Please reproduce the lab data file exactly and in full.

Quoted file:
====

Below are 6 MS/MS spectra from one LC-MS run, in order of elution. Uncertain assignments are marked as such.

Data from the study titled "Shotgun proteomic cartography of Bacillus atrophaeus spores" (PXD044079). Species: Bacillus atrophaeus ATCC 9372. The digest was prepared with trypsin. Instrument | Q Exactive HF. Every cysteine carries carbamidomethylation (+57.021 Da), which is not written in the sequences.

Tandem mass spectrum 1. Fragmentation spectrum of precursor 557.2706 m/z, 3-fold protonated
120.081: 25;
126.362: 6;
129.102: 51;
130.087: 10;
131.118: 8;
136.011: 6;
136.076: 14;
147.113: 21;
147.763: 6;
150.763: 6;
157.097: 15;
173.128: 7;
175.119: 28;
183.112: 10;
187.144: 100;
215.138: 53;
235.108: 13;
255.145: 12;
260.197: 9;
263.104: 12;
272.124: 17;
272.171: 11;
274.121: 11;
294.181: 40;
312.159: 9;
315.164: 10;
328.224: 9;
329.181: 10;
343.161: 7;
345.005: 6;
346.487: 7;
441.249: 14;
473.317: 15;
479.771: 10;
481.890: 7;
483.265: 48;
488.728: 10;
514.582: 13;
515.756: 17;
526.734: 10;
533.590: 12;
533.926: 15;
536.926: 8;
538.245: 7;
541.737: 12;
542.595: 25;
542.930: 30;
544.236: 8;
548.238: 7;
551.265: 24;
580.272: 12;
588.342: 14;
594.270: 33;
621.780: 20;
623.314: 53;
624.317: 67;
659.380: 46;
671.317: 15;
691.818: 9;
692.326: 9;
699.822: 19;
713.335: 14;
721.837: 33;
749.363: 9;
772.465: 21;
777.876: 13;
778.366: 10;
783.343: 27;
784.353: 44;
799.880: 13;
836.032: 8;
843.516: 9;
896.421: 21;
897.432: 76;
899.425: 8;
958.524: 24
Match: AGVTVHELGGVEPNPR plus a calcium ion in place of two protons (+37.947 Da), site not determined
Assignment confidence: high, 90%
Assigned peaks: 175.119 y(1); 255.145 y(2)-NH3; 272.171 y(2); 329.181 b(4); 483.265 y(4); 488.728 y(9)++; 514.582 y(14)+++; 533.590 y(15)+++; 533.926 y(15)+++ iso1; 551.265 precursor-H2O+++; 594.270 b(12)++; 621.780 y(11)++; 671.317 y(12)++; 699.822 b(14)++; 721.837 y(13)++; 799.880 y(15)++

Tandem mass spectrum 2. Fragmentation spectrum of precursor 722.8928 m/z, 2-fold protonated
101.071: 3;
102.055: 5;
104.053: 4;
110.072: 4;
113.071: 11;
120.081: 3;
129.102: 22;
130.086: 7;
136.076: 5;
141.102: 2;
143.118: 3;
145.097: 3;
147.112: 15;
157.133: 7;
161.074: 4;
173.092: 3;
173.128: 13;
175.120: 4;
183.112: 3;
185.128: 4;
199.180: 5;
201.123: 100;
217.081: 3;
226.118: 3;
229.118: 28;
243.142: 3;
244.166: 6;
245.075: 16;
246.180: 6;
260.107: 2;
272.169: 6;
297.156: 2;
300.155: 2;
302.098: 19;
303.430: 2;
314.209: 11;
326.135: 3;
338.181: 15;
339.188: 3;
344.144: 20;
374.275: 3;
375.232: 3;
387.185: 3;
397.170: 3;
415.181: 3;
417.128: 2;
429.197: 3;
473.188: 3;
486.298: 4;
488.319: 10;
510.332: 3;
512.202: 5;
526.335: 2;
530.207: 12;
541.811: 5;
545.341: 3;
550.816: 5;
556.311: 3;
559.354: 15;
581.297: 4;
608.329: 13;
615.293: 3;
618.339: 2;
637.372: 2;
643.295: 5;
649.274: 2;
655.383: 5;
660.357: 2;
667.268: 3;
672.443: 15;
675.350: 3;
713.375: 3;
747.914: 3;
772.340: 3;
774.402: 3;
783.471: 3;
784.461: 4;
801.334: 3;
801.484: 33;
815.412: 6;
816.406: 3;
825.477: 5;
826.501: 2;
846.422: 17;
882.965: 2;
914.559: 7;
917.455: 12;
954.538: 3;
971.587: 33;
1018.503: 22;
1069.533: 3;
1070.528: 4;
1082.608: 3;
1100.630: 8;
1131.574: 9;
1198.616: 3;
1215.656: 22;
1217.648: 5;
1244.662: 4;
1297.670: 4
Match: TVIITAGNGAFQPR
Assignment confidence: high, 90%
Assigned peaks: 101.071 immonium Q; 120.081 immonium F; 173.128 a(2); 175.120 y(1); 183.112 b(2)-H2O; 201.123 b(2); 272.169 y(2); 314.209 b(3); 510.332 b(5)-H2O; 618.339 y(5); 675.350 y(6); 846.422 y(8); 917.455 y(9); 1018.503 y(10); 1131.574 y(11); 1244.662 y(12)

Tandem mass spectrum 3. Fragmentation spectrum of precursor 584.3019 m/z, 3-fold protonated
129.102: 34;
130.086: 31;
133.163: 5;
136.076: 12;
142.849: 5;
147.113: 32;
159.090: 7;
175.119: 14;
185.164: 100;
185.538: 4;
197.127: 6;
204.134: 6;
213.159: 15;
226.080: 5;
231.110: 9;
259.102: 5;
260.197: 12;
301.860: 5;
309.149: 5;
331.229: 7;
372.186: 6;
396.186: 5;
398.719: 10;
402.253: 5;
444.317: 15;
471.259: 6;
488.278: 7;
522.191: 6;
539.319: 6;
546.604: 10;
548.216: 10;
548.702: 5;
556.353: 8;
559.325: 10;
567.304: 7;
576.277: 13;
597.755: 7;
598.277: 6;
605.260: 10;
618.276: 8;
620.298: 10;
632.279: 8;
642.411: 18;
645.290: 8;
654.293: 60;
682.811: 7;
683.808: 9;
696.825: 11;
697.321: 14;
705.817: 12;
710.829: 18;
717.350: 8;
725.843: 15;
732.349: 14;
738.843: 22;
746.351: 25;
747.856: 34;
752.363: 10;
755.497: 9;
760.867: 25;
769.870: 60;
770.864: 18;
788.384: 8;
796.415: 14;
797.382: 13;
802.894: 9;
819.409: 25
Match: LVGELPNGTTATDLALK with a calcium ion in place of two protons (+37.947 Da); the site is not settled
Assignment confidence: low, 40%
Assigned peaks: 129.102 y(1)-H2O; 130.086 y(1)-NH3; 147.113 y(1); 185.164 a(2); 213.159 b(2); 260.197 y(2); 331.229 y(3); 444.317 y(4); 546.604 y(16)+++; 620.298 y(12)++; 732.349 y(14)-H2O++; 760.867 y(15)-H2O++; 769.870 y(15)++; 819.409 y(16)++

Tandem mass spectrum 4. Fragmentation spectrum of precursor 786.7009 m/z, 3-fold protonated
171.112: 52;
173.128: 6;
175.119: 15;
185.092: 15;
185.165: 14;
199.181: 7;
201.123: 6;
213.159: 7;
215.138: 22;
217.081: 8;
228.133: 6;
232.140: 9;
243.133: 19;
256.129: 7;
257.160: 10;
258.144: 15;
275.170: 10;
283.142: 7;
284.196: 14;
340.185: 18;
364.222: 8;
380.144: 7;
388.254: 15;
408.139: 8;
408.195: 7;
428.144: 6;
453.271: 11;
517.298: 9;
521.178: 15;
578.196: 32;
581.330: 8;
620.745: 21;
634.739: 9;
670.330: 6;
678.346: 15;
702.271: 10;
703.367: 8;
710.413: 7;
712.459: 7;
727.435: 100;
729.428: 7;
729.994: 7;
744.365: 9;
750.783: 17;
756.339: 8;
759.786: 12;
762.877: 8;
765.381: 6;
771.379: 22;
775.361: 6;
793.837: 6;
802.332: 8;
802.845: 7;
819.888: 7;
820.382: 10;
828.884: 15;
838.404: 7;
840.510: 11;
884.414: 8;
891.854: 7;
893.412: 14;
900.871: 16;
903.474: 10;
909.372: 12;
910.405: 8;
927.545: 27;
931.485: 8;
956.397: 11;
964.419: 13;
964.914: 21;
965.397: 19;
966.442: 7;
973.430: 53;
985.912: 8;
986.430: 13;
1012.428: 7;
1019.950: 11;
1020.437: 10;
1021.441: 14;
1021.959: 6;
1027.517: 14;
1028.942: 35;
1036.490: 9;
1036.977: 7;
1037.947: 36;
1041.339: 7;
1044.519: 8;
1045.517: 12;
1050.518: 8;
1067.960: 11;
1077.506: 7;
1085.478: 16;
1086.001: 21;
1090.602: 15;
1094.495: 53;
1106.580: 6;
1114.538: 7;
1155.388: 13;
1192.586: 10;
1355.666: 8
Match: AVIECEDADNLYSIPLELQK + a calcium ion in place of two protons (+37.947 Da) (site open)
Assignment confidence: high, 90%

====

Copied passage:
Below are 6 MS/MS spectra from one LC-MS run, in order of elution. Uncertain assignments are marked as such.

Data from the study titled "Shotgun proteomic cartography of Bacillus atrophaeus spores" (PXD044079). Species: Bacillus atrophaeus ATCC 9372. The digest was prepared with trypsin. Instrument | Q Exactive HF. Every cysteine carries carbamidomethylation (+57.021 Da), which is not written in the sequences.

Tandem mass spectrum 1. Fragmentation spectrum of precursor 557.2706 m/z, 3-fold protonated
120.081: 25;
126.362: 6;
129.102: 51;
130.087: 10;
131.118: 8;
136.011: 6;
136.076: 14;
147.113: 21;
147.763: 6;
150.763: 6;
157.097: 15;
173.128: 7;
175.119: 28;
183.112: 10;
187.144: 100;
215.138: 53;
235.108: 13;
255.145: 12;
260.197: 9;
263.104: 12;
272.124: 17;
272.171: 11;
274.121: 11;
294.181: 40;
312.159: 9;
315.164: 10;
328.224: 9;
329.181: 10;
343.161: 7;
345.005: 6;
346.487: 7;
441.249: 14;
473.317: 15;
479.771: 10;
481.890: 7;
483.265: 48;
488.728: 10;
514.582: 13;
515.756: 17;
526.734: 10;
533.590: 12;
533.926: 15;
536.926: 8;
538.245: 7;
541.737: 12;
542.595: 25;
542.930: 30;
544.236: 8;
548.238: 7;
551.265: 24;
580.272: 12;
588.342: 14;
594.270: 33;
621.780: 20;
623.314: 53;
624.317: 67;
659.380: 46;
671.317: 15;
691.818: 9;
692.326: 9;
699.822: 19;
713.335: 14;
721.837: 33;
749.363: 9;
772.465: 21;
777.876: 13;
778.366: 10;
783.343: 27;
784.353: 44;
799.880: 13;
836.032: 8;
843.516: 9;
896.421: 21;
897.432: 76;
899.425: 8;
958.524: 24
Match: AGVTVHELGGVEPNPR plus a calcium ion in place of two protons (+37.947 Da), site not determined
Assignment confidence: high, 90%
Assigned peaks: 175.119 y(1); 255.145 y(2)-NH3; 272.171 y(2); 329.181 b(4); 483.265 y(4); 488.728 y(9)++; 514.582 y(14)+++; 533.590 y(15)+++; 533.926 y(15)+++ iso1; 551.265 precursor-H2O+++; 594.270 b(12)++; 621.780 y(11)++; 671.317 y(12)++; 699.822 b(14)++; 721.837 y(13)++; 799.880 y(15)++

Tandem mass spectrum 2. Fragmentation spectrum of precursor 722.8928 m/z, 2-fold protonated
101.071: 3;
102.055: 5;
104.053: 4;
110.072: 4;
113.071: 11;
120.081: 3;
129.102: 22;
130.086: 7;
136.076: 5;
141.102: 2;
143.118: 3;
145.097: 3;
147.112: 15;
157.133: 7;
161.074: 4;
173.092: 3;
173.128: 13;
175.120: 4;
183.112: 3;
185.128: 4;
199.180: 5;
201.123: 100;
217.081: 3;
226.118: 3;
229.118: 28;
243.142: 3;
244.166: 6;
245.075: 16;
246.180: 6;
260.107: 2;
272.169: 6;
297.156: 2;
300.155: 2;
302.098: 19;
303.430: 2;
314.209: 11;
326.135: 3;
338.181: 15;
339.188: 3;
344.144: 20;
374.275: 3;
375.232: 3;
387.185: 3;
397.170: 3;
415.181: 3;
417.128: 2;
429.197: 3;
473.188: 3;
486.298: 4;
488.319: 10;
510.332: 3;
512.202: 5;
526.335: 2;
530.207: 12;
541.811: 5;
545.341: 3;
550.816: 5;
556.311: 3;
559.354: 15;
581.297: 4;
608.329: 13;
615.293: 3;
618.339: 2;
637.372: 2;
643.295: 5;
649.274: 2;
655.383: 5;
660.357: 2;
667.268: 3;
672.443: 15;
675.350: 3;
713.375: 3;
747.914: 3;
772.340: 3;
774.402: 3;
783.471: 3;
784.461: 4;
801.334: 3;
801.484: 33;
815.412: 6;
816.406: 3;
825.477: 5;
826.501: 2;
846.422: 17;
882.965: 2;
914.559: 7;
917.455: 12;
954.538: 3;
971.587: 33;
1018.503: 22;
1069.533: 3;
1070.528: 4;
1082.608: 3;
1100.630: 8;
1131.574: 9;
1198.616: 3;
1215.656: 22;
1217.648: 5;
1244.662: 4;
1297.670: 4
Match: TVIITAGNGAFQPR
Assignment confidence: high, 90%
Assigned peaks: 101.071 immonium Q; 120.081 immonium F; 173.128 a(2); 175.120 y(1); 183.112 b(2)-H2O; 201.123 b(2); 272.169 y(2); 314.209 b(3); 510.332 b(5)-H2O; 618.339 y(5); 675.350 y(6); 846.422 y(8); 917.455 y(9); 1018.503 y(10); 1131.574 y(11); 1244.662 y(12)

Tandem mass spectrum 3. Fragmentation spectrum of precursor 584.3019 m/z, 3-fold protonated
129.102: 34;
130.086: 31;
133.163: 5;
136.076: 12;
142.849: 5;
147.113: 32;
159.090: 7;
175.119: 14;
185.164: 100;
185.538: 4;
197.127: 6;
204.134: 6;
213.159: 15;
226.080: 5;
231.110: 9;
259.102: 5;
260.197: 12;
301.860: 5;
309.149: 5;
331.229: 7;
372.186: 6;
396.186: 5;
398.719: 10;
402.253: 5;
444.317: 15;
471.259: 6;
488.278: 7;
522.191: 6;
539.319: 6;
546.604: 10;
548.216: 10;
548.702: 5;
556.353: 8;
559.325: 10;
567.304: 7;
576.277: 13;
597.755: 7;
598.277: 6;
605.260: 10;
618.276: 8;
620.298: 10;
632.279: 8;
642.411: 18;
645.290: 8;
654.293: 60;
682.811: 7;
683.808: 9;
696.825: 11;
697.321: 14;
705.817: 12;
710.829: 18;
717.350: 8;
725.843: 15;
732.349: 14;
738.843: 22;
746.351: 25;
747.856: 34;
752.363: 10;
755.497: 9;
760.867: 25;
769.870: 60;
770.864: 18;
788.384: 8;
796.415: 14;
797.382: 13;
802.894: 9;
819.409: 25
Match: LVGELPNGTTATDLALK with a calcium ion in place of two protons (+37.947 Da); the site is not settled
Assignment confidence: low, 40%
Assigned peaks: 129.102 y(1)-H2O; 130.086 y(1)-NH3; 147.113 y(1); 185.164 a(2); 213.159 b(2); 260.197 y(2); 331.229 y(3); 444.317 y(4); 546.604 y(16)+++; 620.298 y(12)++; 732.349 y(14)-H2O++; 760.867 y(15)-H2O++; 769.870 y(15)++; 819.409 y(16)++

Tandem mass spectrum 4. Fragmentation spectrum of precursor 786.7009 m/z, 3-fold protonated
171.112: 52;
173.128: 6;
175.119: 15;
185.092: 15;
185.165: 14;
199.181: 7;
201.123: 6;
213.159: 7;
215.138: 22;
217.081: 8;
228.133: 6;
232.140: 9;
243.133: 19;
256.129: 7;
257.160: 10;
258.144: 15;
275.170: 10;
283.142: 7;
284.196: 14;
340.185: 18;
364.222: 8;
380.144: 7;
388.254: 15;
408.139: 8;
408.195: 7;
428.144: 6;
453.271: 11;
517.298: 9;
521.178: 15;
578.196: 32;
581.330: 8;
620.745: 21;
634.739: 9;
670.330: 6;
678.346: 15;
702.271: 10;
703.367: 8;
710.413: 7;
712.459: 7;
727.435: 100;
729.428: 7;
729.994: 7;
744.365: 9;
750.783: 17;
756.339: 8;
759.786: 12;
762.877: 8;
765.381: 6;
771.379: 22;
775.361: 6;
793.837: 6;
802.332: 8;
802.845: 7;
819.888: 7;
820.382: 10;
828.884: 15;
838.404: 7;
840.510: 11;
884.414: 8;
891.854: 7;
893.412: 14;
900.871: 16;
903.474: 10;
909.372: 12;
910.405: 8;
927.545: 27;
931.485: 8;
956.397: 11;
964.419: 13;
964.914: 21;
965.397: 19;
966.442: 7;
973.430: 53;
985.912: 8;
986.430: 13;
1012.428: 7;
1019.950: 11;
1020.437: 10;
1021.441: 14;
1021.959: 6;
1027.517: 14;
1028.942: 35;
1036.490: 9;
1036.977: 7;
1037.947: 36;
1041.339: 7;
1044.519: 8;
1045.517: 12;
1050.518: 8;
1067.960: 11;
1077.506: 7;
1085.478: 16;
1086.001: 21;
1090.602: 15;
1094.495: 53;
1106.580: 6;
1114.538: 7;
1155.388: 13;
1192.586: 10;
1355.666: 8
Match: AVIECEDADNLYSIPLELQK + a calcium ion in place of two protons (+37.947 Da) (site open)
Assignment confidence: high, 90%